Rep. Alexandria Ocasio-Cortez faces the risk of being “Crowleyed” in June, as one of her primary challengers accuses the democratic socialist millennial of gallivanting across the U.S. instead of tending to her constituents in New York’s 14th Congressional District.
Just like Joe Crowley, the district’s former representative who served for two-decades and became part of leadership in Washington, Ms. Ocasio-Cortez runs the risk of her voters growing increasingly frustrated with her lack of presence — and disconnect — at home, said Democratic primary challenger Michelle Caruso-Cabrera, a former business reporter and CNBC contributor.
“I want to be a representative to the people of the Bronx and Queens. She wants to be a national star,” Ms. Caruso-Cabrera told The Washington Times. “If she likes Hollywood, go to Hollywood.”
Ms. Ocasio-Cortez tells critics that she has held hundreds of events in her district since being elected in the 2018 midterms when Democrats took over the House.
Ms. Caruso-Cabrera, though, argues that the incumbent’s democratic socialist policies don’t line up with the people of the district, composed of parts of the Bronx and Queens, who are upset over the loss of tens of thousands of jobs from the canceled deal with Amazon that the congresswoman helped nix.
Commanding the media spotlight in Washington, Ms. Ocasio-Cortez spends her time touting progressive policies and pushing back against her party’s establishment.
She has backed several candidates in primaries across the country, attempting to upset moderate Democratic lawmakers she thinks are too aligned with President Trump.
And she’s been a fixture on the campaign trail with democratic socialist Sen. Bernard Sanders of Vermont, who is running against former Vice President Joseph R. Biden, the party establishment’s preferred pick for the 2020 Democratic presidential nomination.
Ms. Caruso-Cabrera said Ms. Ocasio-Cortez hasn’t backed changes to New York’s cash bail law, which aimed to curtail the number of people locked up but has backfired with continued incidents of crime. The challenger said the law has let violent people back on the streets.
She also said the people in New York’s 14th Congressional District are diverse, noting her own Cuban and Italian heritage.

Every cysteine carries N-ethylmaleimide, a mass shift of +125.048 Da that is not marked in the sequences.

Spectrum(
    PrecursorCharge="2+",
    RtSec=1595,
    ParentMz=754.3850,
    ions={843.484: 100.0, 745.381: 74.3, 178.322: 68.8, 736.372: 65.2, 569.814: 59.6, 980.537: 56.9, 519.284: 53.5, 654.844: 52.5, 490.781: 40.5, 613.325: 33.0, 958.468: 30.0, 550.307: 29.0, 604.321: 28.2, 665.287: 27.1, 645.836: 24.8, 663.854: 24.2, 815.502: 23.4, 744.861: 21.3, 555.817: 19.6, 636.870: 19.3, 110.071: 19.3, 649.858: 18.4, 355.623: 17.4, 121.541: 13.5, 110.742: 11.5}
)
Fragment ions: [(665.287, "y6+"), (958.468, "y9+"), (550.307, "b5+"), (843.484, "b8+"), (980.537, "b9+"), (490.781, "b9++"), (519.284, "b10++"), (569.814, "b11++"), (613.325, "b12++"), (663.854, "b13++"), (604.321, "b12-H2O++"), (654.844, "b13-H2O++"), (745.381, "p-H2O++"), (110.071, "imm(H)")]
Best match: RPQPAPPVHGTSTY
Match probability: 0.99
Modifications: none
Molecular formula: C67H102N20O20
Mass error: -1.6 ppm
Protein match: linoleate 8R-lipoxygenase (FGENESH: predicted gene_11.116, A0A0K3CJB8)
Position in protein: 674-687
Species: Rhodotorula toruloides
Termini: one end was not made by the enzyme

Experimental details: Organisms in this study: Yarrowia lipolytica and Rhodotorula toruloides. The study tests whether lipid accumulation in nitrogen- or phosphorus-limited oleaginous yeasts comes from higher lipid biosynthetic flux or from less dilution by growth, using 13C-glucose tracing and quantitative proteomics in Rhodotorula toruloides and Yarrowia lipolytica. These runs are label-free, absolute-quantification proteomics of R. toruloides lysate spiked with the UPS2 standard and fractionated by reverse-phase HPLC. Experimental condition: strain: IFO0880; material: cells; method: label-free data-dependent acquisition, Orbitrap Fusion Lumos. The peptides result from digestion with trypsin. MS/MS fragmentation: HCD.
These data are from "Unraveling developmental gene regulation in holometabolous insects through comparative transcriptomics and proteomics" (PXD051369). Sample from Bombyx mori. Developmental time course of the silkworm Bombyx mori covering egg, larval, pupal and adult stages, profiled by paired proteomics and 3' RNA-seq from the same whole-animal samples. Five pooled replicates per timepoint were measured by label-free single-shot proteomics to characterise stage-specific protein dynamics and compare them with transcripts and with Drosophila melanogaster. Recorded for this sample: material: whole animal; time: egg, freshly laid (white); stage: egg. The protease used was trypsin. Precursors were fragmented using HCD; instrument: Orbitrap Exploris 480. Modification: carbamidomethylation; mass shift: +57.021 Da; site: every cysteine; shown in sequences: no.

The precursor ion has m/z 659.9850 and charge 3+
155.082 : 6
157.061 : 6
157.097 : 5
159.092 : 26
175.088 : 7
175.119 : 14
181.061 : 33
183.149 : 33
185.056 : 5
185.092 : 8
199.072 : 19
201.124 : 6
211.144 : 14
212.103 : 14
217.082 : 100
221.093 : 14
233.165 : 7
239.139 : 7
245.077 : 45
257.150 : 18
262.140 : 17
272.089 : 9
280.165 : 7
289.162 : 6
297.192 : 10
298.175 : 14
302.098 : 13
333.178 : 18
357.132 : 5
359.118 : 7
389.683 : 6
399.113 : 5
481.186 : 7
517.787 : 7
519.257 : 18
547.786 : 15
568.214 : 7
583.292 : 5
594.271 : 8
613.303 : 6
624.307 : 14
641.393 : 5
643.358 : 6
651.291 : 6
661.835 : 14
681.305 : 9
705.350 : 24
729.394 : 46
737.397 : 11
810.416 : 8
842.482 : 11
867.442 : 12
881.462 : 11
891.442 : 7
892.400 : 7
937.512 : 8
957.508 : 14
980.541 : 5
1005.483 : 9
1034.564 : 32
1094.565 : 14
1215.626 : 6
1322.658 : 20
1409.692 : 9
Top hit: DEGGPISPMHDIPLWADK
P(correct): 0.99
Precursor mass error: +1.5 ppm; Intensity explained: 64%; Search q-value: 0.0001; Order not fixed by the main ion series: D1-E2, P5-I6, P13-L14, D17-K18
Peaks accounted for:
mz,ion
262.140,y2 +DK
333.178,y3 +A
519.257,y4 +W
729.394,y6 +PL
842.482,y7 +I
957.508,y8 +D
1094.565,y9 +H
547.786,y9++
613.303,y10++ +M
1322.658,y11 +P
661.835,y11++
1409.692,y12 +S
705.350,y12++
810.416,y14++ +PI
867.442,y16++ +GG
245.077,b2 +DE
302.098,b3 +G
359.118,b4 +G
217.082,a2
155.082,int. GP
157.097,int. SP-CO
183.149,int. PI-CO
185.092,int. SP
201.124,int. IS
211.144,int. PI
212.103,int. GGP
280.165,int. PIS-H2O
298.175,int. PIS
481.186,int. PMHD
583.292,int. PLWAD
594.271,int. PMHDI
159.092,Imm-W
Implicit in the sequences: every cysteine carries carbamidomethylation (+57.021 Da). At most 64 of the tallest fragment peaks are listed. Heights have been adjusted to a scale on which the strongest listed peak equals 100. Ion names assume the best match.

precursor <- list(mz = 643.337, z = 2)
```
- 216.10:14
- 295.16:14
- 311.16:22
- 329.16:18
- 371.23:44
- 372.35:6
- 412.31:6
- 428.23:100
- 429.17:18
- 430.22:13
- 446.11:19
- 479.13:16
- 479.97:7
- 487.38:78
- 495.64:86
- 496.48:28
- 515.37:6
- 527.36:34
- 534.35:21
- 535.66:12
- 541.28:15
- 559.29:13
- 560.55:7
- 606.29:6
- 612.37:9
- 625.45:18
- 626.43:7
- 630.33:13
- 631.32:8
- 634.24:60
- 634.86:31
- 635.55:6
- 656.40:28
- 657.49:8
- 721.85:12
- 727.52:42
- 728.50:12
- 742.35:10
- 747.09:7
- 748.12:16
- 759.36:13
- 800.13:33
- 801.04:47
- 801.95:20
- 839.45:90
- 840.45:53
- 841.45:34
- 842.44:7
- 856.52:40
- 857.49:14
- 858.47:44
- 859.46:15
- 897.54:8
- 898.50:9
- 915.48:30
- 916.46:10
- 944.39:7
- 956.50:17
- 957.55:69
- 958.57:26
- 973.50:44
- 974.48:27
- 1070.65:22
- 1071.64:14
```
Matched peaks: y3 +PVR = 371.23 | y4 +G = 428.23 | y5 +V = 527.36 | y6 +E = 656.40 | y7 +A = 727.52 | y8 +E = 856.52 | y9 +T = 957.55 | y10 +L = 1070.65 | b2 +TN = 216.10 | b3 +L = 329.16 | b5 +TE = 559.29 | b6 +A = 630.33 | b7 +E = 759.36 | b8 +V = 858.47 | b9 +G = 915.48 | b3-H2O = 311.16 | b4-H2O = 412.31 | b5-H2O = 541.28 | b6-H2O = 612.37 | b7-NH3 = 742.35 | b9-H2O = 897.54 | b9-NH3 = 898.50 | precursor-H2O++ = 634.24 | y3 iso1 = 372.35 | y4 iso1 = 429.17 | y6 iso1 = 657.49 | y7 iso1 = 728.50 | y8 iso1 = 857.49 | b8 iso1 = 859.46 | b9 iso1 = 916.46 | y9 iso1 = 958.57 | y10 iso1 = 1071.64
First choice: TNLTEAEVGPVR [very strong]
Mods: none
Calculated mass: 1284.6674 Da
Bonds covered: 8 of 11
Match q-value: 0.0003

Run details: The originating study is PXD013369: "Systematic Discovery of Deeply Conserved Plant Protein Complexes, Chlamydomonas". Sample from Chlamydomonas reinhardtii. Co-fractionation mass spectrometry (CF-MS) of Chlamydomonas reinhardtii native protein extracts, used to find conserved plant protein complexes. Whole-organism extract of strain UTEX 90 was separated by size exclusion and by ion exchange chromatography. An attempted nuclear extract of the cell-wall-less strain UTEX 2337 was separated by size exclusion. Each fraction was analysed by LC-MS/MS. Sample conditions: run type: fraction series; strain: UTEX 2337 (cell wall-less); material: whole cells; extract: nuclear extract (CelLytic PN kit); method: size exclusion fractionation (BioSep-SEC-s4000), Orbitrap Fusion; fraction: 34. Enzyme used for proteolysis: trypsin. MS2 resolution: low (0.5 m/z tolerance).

“They have escaped socialism and they don’t like it,” she said. “That is another reason why I’m running.”
Ms. Ocasio-Cortez faces more than a dozen challengers ahead of her primary on June 23.
New York City Council member Fernando Cabrera, a moderate Democrat, echoed concerns over AOC’s absence in the district.
“Only a Democrat is going to be able to defeat her, and it’s going to be a moderate Democrat,” Mr. Cabrera told Politico. “She’s a no-show in the district. She hasn’t brought about anything except division within the party.”
Ms. Ocasio-Cortez has welcomed the challengers, saying primaries are part of democracy.
“I’ve said for a long time that this would likely mean that I would have a primary and I’m comfortable with that. I’ve always known that and that’s why I work my butt off for my constituents,” she recently told reporters.
Ms. Ocasio-Cortez said she has hosted hundreds of events in her district, saying she isn’t “entitled” to “live in the House.”
“I feel like I have to earn the right,” she said.
And she denied campaigning for Mr. Sanders has pulled her away from her duties at home, saying she has only flown with the Democratic front-runner a few times over the past six months.
“Taking those couple of weekends hasn’t been a huge toll. I spend much more time in my district, than I do in, you know, anywhere else besides D.C. And so, it hasn’t been too tough at all,” she said.
• Gabriella Munoz contributed to this report.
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